Absolute positioning to pinpoint where this center would be. (All positions are relative, the galaxy, the sun and our planet all are moving at extremely fast velocities we don't notice thanks to relativity.)
The centre of something ( anything ) has to be defined in some way by the properties of the something and a coordinate system.
So you can in principle define a centre to the universe, but it only has a meaning in the context of the chosen definition.
You could easily define a different measure that produces a different centre.
And you can define a centre even on the surface of your balloon, simply by arbitrary selection.
An edge to the universe requires a context. How do we define it ? How do we detect it ? The only meaningful measure of this ( in a human sense ) that I know of is "how far can I see ?". That keeps changing.
So at the moment I would say "centre is arbitrary" and "edge is unknown".
Why does it make sense to say the universe has no centre?
We can't be sure it does.
If we suppose we and everything in the universe is perfectly flat. That is, we have width and depth, but no height. And we are situated on the surface of a balloon blowing up with air and expanding "outwards". Us flat people can move around on the surface of our balloon but not through it, in much the same way we navigate around the earth, in a plane say. No matter where something is situated on the surface of the balloon, one point is no more central than any other point. In other words, the surface of a balloon (the "universe") has no centre.
This analogy is often used to justify that the claim that the universe has no centre. But there's no evidence of any higher dimensions. We simply don't know that there's any kind of "asteroids" curvature such that if you keep going one way you come back the other.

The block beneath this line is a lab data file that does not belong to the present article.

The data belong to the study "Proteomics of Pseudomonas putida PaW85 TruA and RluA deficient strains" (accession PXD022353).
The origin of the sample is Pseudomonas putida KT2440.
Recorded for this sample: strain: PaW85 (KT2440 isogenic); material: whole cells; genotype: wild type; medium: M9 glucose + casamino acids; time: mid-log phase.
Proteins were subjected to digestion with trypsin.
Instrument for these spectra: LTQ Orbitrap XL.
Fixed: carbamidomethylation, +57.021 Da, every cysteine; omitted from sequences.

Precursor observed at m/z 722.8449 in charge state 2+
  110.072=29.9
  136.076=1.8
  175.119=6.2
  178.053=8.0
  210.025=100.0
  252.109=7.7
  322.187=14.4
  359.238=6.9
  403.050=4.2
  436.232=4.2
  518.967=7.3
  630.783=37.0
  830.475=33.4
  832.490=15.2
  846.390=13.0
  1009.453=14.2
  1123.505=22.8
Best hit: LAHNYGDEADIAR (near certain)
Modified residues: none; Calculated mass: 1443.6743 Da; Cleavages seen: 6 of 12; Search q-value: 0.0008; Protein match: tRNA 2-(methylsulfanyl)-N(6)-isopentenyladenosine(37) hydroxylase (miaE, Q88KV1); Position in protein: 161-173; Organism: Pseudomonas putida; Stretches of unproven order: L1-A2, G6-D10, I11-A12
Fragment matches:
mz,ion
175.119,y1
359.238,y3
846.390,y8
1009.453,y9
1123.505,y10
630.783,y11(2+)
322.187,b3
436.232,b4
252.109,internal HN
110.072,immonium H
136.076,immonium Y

Is this why we say it makes no sense to say the universe has a centre, or edge for that matter, or is this analogy stupid?
I wouldn't say it's stupid. But I would say it's presenting hypothesis as some kind of fact. For all we know our universe does have a centre and an edge.
My opinion and 20 Cents:
Humanity did confused many things in history.
Back to the days of the holy bonfires on the squares of Europe, nobody didn't understood that the Earth - is not a center of universe.
We are still believing that speed of light is a maximum speed of information, while there is discovered quantum teleportation with higher speed, infinity speed. Infinity looks much better than 299 792 458 meters per second, is not?
Moreover, we can not describe why does photon getting its super-speed without any boost, immediately, as a part of its existence.
That is why, I'm thinking that we are confused with this great theory about center of universe, which is everywhere, there and here, anywhere...
It is too beauty and too hard to understand, that is why everybody simply believing in it, without tries to imagine anything else.
You could read about Cosmic microwave background. There is a redshift and Milky-Way is moving to the one side of this big-bang sphere.
There is a sphere. There is a redshift. We are inside.
Do you still believe that center of universe is "everywhere"?